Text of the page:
A century of whaling may have released more than 100 million tonnes - or a large forest's worth - of carbon into the atmosphere, scientists say.
Whales store carbon within their huge bodies and when they are killed, much of this carbon can be released.
US scientists revealed their estimate of carbon released by whaling at a major ocean sciences meeting in the US.
Dr Andrew Pershing from the University of Maine described whales as the "forests of the ocean".
Dr Pershing and his colleagues from the Gulf of Maine Research Institute calculated the annual carbon-storing capacity of whales as they grew.
"Whales, like any animal or plant on the planet, are made out of a lot of carbon," he said.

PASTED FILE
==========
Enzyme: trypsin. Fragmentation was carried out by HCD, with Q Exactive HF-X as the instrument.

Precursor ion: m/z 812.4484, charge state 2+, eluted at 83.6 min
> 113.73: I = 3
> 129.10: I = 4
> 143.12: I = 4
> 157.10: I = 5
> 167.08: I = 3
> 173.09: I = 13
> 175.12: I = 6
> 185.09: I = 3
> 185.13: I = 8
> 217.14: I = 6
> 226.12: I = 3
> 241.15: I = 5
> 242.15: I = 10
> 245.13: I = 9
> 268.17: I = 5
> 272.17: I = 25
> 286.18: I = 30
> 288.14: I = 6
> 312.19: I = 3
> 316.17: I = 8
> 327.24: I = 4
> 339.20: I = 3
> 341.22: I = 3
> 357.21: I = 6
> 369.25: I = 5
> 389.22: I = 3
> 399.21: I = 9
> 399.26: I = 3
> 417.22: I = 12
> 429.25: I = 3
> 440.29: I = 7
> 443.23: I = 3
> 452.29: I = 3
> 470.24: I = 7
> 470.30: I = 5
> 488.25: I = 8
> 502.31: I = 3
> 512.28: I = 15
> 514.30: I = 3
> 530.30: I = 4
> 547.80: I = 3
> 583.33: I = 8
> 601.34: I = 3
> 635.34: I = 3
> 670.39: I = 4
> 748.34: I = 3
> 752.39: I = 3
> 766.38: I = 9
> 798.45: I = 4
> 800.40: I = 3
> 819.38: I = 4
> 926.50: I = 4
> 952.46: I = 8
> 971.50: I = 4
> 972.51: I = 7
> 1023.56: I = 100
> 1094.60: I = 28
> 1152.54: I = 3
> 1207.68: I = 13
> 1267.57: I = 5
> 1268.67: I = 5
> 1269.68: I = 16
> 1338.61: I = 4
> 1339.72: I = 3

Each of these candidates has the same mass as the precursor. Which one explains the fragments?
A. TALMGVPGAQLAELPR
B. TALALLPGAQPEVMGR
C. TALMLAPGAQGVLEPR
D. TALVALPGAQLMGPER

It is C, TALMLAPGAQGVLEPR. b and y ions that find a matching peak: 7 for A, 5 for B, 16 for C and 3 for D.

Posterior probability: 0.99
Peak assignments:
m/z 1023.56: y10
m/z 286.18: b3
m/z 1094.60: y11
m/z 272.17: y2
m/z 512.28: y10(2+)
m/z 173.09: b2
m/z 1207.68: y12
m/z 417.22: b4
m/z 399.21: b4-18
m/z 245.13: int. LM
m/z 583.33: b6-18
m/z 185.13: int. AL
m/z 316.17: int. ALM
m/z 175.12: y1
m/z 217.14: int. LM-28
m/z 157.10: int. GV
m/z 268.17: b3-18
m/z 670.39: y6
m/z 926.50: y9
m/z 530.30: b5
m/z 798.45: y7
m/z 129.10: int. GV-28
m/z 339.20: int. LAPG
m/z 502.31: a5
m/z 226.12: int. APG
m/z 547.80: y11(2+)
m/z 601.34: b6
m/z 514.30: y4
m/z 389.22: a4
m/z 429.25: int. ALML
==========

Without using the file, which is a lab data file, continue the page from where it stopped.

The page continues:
"And when you kill and remove a whale from the ocean, that's removing carbon from this storage system and possibly sending it into the atmosphere."
He pointed out that, particularly in the early days of whaling, the animals were a source of lamp oil, which was burned, releasing the carbon directly into the air.
"And this marine system is unique because when whales die [naturally], their bodies sink, so they take that carbon down to the bottom of the ocean.
"If they die where it's deep enough, it will be [stored] out of the atmosphere perhaps for hundreds of years."
In their initial calculations, the team worked out that 100 years of whaling had released an amount of carbon equivalent to burning 130,000 sq km of temperate forests, or to driving 128,000 Humvees continuously for 100 years.
THESE CO2OPHOBES NEED TO GET THEIR HEADS EXAMINED.